Winter Market Opens This Week With New and Familiar Vendors
YUM: Wildflour Bakery is among the vendors at this season’s Winter Market, which opens Thursday, December 15 in the Community Room of Princeton Public Library. What started as a small offshoot of the April-November market is now bustling with vendors who vie for a spot to sell their wares. (Photo by Megan McKeever)
Not long after he debuted the Princeton Farmers Market in two parking lots of the old Wild Oats market on Nassau Street, Jack Morrison got a phone call from Leslie Burger, former director of the Princeton Public Library. She had a suggestion.
“Leslie said to me, ‘Jack, you’ve got to bring that thing down here,’” Mr. Morrison recalled this week. Mr. Morrison, who is president of Princeton’s JM Restaurant Group, agreed to try holding the weekly market at Hinds Plaza outside the library. It was an idea that has borne fruit — no pun intended.
Seven years on, the market is thriving. Many of the vendors tell Mr. Morrison that the enterprise, which sells locally grown products weekly on the plaza from April through November and monthly inside the library’s Community Room from December through March, is the best showcase for their goods.
“Early on, we’d have a farmers’ luncheon, and I’d ask them where we ranked in farmers’ markets. We were at the middle of the pack,” Mr. Morrison said. “We are now the top market for 50 percent of our vendors, and it runs on a Thursday, not on weekends like the others. Go figure. We’re ranked up against some great New Jersey farmers’ markets, so we’re thrilled.”
The fifth season of the Winter Market gets underway Thursday, with new hours from 10 a.m. to 3 p.m. Herbs, produce, exotic mushrooms, relishes, honey, poultry, pork, beef, baked goods, nuts, and fresh produce are among the foods being offered; orchids, furniture polish, soaps, and beeswax are also being sold.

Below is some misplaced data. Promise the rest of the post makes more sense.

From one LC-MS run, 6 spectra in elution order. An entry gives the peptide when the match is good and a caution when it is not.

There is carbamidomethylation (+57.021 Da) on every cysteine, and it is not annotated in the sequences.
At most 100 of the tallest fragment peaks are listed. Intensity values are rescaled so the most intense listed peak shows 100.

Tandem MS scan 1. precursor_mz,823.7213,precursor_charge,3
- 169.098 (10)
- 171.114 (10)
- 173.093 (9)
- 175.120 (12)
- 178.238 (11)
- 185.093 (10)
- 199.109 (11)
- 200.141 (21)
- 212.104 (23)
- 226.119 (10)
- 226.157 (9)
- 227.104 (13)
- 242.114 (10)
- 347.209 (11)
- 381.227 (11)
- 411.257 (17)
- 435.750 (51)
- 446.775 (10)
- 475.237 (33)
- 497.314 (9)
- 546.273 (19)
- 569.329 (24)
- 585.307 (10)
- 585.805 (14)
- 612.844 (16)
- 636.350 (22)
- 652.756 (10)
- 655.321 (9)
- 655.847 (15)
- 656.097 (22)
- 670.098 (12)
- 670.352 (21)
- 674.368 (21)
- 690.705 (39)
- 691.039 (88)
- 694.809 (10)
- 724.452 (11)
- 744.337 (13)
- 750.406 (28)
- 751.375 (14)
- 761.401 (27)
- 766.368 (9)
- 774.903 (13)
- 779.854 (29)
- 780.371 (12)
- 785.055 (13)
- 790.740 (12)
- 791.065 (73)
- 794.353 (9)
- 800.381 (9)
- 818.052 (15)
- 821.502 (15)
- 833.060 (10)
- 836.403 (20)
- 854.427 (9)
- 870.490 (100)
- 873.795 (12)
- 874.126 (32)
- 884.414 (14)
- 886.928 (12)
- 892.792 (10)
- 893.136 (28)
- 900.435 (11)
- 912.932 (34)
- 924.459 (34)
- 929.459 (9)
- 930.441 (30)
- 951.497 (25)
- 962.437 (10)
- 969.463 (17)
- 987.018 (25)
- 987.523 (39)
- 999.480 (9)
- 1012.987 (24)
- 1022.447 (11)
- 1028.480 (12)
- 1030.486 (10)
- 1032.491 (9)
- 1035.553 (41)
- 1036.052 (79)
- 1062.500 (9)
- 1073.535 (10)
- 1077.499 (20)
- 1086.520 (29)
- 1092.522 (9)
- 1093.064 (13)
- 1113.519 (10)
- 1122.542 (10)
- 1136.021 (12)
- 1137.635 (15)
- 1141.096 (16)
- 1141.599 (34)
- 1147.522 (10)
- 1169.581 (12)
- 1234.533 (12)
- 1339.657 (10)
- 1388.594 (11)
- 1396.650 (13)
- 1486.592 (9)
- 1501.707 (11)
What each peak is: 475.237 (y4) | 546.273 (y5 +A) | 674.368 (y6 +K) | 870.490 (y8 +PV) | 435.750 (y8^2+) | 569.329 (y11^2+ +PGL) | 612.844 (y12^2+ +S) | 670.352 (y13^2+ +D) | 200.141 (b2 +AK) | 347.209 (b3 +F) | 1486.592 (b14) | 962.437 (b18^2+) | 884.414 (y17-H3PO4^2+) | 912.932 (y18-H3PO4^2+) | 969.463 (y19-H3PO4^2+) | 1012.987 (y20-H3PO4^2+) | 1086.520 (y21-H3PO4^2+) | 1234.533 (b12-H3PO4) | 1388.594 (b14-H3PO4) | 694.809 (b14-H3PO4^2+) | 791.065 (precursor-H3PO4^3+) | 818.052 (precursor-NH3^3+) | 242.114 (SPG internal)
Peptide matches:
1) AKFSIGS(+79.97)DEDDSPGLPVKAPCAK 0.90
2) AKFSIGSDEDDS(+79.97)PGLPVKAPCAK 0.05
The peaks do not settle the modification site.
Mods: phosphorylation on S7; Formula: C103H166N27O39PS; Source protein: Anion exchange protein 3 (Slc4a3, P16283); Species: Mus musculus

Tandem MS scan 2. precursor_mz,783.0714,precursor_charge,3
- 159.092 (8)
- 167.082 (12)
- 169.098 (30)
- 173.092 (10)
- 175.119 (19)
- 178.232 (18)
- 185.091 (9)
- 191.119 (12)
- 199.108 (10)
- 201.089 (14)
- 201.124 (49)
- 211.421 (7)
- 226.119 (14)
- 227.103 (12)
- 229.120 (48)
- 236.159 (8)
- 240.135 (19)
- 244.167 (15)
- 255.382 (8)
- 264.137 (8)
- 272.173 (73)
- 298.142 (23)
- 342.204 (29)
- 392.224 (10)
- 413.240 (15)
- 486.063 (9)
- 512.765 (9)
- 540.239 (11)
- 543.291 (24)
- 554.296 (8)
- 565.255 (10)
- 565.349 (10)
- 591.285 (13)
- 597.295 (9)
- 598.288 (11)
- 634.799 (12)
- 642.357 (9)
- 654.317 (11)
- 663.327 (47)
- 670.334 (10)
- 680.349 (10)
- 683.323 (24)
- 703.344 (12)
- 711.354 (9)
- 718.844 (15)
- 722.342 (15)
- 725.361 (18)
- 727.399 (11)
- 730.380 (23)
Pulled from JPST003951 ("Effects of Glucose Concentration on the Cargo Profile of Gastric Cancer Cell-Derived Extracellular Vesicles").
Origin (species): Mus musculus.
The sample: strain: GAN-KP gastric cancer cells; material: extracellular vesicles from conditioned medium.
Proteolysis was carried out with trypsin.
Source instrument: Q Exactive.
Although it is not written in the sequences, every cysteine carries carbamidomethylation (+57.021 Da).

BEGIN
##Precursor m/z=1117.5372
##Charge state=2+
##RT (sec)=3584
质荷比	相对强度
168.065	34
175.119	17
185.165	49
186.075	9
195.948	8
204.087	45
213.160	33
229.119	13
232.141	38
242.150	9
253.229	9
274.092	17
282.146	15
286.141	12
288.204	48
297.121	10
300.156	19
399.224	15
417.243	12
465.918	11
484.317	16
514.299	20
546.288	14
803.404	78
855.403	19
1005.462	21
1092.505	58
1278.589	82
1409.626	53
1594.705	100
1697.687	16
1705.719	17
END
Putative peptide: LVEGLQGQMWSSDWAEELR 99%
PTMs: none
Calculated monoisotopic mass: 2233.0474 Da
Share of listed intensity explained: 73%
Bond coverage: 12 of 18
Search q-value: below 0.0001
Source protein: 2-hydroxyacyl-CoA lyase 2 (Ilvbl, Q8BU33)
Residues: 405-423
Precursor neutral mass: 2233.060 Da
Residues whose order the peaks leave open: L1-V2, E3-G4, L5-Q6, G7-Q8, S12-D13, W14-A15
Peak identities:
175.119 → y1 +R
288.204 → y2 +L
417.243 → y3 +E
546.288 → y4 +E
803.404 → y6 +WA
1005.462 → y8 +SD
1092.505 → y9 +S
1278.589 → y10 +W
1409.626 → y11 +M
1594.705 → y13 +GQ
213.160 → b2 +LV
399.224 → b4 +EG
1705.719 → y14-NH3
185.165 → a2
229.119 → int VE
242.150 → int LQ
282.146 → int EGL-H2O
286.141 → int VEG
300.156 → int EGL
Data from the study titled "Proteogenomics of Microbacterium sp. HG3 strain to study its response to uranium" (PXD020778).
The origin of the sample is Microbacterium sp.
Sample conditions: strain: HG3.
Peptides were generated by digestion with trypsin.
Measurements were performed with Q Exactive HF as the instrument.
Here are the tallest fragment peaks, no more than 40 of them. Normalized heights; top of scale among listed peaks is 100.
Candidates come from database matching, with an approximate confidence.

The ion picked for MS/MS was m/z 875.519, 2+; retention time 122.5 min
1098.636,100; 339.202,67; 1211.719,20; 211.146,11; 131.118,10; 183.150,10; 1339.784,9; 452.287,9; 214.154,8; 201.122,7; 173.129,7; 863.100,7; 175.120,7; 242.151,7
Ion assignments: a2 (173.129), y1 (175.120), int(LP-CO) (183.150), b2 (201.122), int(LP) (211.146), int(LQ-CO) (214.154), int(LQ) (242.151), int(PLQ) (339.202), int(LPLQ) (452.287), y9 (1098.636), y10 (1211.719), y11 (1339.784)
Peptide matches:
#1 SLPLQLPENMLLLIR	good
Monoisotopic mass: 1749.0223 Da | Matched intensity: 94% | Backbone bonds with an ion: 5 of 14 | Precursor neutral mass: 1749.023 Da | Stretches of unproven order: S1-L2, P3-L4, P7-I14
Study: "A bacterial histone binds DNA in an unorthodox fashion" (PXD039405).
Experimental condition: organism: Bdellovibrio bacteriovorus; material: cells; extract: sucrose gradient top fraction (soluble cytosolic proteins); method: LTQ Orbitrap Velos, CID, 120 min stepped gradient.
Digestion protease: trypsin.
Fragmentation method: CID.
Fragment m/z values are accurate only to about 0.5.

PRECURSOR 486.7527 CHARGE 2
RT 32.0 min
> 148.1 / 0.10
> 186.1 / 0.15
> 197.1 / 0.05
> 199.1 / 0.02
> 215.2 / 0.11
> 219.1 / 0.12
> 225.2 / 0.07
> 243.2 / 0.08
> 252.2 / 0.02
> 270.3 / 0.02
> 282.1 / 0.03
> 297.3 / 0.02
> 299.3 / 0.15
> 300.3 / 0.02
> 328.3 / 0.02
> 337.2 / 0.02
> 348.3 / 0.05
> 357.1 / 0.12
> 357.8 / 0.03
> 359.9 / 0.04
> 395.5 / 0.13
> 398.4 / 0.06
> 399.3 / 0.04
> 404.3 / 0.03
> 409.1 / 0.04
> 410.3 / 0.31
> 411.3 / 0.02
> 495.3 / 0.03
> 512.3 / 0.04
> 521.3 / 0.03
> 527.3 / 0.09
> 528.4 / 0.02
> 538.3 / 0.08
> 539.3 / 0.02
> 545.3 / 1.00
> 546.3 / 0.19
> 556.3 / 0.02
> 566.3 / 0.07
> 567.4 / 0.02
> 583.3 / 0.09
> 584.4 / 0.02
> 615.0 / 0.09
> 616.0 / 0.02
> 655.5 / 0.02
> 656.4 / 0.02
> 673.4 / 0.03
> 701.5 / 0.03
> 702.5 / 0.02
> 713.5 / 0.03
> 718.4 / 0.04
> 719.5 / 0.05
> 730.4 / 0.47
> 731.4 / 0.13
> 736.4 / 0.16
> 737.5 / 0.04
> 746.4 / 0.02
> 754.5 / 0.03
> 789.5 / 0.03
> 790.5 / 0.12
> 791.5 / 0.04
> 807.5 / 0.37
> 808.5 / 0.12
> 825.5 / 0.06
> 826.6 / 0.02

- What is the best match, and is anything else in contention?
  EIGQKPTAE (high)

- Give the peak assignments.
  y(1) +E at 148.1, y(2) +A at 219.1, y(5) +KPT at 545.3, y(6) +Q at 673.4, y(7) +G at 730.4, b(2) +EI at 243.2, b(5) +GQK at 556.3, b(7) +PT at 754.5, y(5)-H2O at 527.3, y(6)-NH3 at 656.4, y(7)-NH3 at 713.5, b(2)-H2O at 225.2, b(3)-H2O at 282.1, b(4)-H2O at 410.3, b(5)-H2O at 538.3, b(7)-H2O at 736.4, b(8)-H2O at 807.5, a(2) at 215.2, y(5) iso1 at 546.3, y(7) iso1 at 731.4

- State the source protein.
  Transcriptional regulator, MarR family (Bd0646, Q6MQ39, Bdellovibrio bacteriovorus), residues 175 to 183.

“Both the summer and winter markets are very busy and doing so well,” said Mr. Morrison. “Leslie had the wisdom to see that this was the place to do it. With the library, the garage, the proximity to different neighborhoods and the library, it’s great. The community traffic of the library, more so than the tourist traffic, is the most important thing. That’s what makes it so special for me — the fact that the community religiously goes to the market and loves it.”
Starting the Winter Market five years ago was part of an effort to “keep the momentum and the flavor of the market in the consumer’s mind,” Mr. Morrison said. “It’s taken a little while. But now we have so many customers who rely on us. Chickadee Farm, Terhune Orchard, Fulper, the mushroom guy — they all have built relationships and friendships with the customers. We also get a chance in the winter market to highlight some new people. Some are great for the winter but not for summer. It’s kind of like a test kitchen scenario.”
It was hard to find a cheese vendor when the market first opened, but now there are six trying to get in, Mr. Morrison said. “And we have four people doing great heritage pork. Chickens are everywhere. We’re always looking at other markets to see if there’s a category we’ve missed.”
Running the market until recently was Megan McKeever, who has taken a job in Nashville. The search will begin next month for her replacement. In the meantime, Mr. Morrison and his colleagues at JM Group will be running the show.
“It’s much more of a real live market than it’s been in the past,” Mr. Morrison said. “It’s wonderful to see how much it’s grown and how important it has become in the local community.”